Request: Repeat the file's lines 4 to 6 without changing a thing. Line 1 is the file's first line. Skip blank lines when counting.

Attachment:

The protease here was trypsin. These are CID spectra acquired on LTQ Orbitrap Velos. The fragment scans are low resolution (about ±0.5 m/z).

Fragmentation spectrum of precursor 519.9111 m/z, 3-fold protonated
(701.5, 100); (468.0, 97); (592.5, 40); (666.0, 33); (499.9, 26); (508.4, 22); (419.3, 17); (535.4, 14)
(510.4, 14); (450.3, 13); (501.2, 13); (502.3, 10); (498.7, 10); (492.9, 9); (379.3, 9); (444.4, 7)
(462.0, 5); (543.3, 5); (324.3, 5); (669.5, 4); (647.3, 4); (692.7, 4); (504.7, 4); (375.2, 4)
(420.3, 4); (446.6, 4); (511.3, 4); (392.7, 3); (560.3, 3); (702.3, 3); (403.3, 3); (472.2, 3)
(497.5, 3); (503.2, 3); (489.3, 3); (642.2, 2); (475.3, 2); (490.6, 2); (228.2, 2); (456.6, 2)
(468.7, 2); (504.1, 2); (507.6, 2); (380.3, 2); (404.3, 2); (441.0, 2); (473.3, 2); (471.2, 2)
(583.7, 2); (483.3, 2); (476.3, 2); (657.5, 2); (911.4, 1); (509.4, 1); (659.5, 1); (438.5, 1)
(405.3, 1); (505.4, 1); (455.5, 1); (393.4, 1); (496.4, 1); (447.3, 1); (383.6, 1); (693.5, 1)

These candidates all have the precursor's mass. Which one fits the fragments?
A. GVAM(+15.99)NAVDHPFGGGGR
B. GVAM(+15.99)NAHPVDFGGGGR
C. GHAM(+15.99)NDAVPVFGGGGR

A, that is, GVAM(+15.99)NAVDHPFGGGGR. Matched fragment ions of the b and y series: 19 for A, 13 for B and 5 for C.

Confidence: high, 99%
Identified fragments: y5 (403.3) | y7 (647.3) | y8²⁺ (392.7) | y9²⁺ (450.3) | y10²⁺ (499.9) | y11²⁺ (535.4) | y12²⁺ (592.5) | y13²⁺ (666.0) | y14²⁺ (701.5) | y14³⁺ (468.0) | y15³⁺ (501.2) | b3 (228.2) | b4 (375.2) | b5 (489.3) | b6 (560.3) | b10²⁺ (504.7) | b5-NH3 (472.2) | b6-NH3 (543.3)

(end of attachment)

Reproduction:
(510.4, 14); (450.3, 13); (501.2, 13); (502.3, 10); (498.7, 10); (492.9, 9); (379.3, 9); (444.4, 7)
(462.0, 5); (543.3, 5); (324.3, 5); (669.5, 4); (647.3, 4); (692.7, 4); (504.7, 4); (375.2, 4)
(420.3, 4); (446.6, 4); (511.3, 4); (392.7, 3); (560.3, 3); (702.3, 3); (403.3, 3); (472.2, 3)